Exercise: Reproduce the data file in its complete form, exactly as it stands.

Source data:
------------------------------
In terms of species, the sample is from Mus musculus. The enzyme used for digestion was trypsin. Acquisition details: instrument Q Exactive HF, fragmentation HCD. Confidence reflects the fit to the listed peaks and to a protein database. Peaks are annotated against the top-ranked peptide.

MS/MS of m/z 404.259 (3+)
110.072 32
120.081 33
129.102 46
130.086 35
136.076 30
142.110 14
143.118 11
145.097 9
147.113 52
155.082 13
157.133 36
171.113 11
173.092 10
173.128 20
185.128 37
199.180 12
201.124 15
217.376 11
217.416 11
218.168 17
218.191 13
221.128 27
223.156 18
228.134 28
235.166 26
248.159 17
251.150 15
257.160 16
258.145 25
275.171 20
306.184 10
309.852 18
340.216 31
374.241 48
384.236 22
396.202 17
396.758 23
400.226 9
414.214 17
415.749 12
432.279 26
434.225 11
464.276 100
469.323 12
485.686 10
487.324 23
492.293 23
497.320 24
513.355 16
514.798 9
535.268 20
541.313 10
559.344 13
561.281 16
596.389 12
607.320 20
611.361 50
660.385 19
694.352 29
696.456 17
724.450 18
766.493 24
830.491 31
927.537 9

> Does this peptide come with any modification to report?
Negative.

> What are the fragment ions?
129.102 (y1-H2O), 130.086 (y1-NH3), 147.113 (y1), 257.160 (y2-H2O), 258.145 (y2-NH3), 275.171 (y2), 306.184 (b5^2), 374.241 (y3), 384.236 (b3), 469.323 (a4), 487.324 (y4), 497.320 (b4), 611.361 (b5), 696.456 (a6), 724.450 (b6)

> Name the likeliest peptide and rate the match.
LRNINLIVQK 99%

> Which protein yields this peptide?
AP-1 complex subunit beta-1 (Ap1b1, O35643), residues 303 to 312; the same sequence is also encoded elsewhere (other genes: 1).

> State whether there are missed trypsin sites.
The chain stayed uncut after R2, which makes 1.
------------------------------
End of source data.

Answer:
In terms of species, the sample is from Mus musculus. The enzyme used for digestion was trypsin. Acquisition details: instrument Q Exactive HF, fragmentation HCD. Confidence reflects the fit to the listed peaks and to a protein database. Peaks are annotated against the top-ranked peptide.

MS/MS of m/z 404.259 (3+)
110.072 32
120.081 33
129.102 46
130.086 35
136.076 30
142.110 14
143.118 11
145.097 9
147.113 52
155.082 13
157.133 36
171.113 11
173.092 10
173.128 20
185.128 37
199.180 12
201.124 15
217.376 11
217.416 11
218.168 17
218.191 13
221.128 27
223.156 18
228.134 28
235.166 26
248.159 17
251.150 15
257.160 16
258.145 25
275.171 20
306.184 10
309.852 18
340.216 31
374.241 48
384.236 22
396.202 17
396.758 23
400.226 9
414.214 17
415.749 12
432.279 26
434.225 11
464.276 100
469.323 12
485.686 10
487.324 23
492.293 23
497.320 24
513.355 16
514.798 9
535.268 20
541.313 10
559.344 13
561.281 16
596.389 12
607.320 20
611.361 50
660.385 19
694.352 29
696.456 17
724.450 18
766.493 24
830.491 31
927.537 9

> Does this peptide come with any modification to report?
Negative.

> What are the fragment ions?
129.102 (y1-H2O), 130.086 (y1-NH3), 147.113 (y1), 257.160 (y2-H2O), 258.145 (y2-NH3), 275.171 (y2), 306.184 (b5^2), 374.241 (y3), 384.236 (b3), 469.323 (a4), 487.324 (y4), 497.320 (b4), 611.361 (b5), 696.456 (a6), 724.450 (b6)

> Name the likeliest peptide and rate the match.
LRNINLIVQK 99%

> Which protein yields this peptide?
AP-1 complex subunit beta-1 (Ap1b1, O35643), residues 303 to 312; the same sequence is also encoded elsewhere (other genes: 1).

> State whether there are missed trypsin sites.
The chain stayed uncut after R2, which makes 1.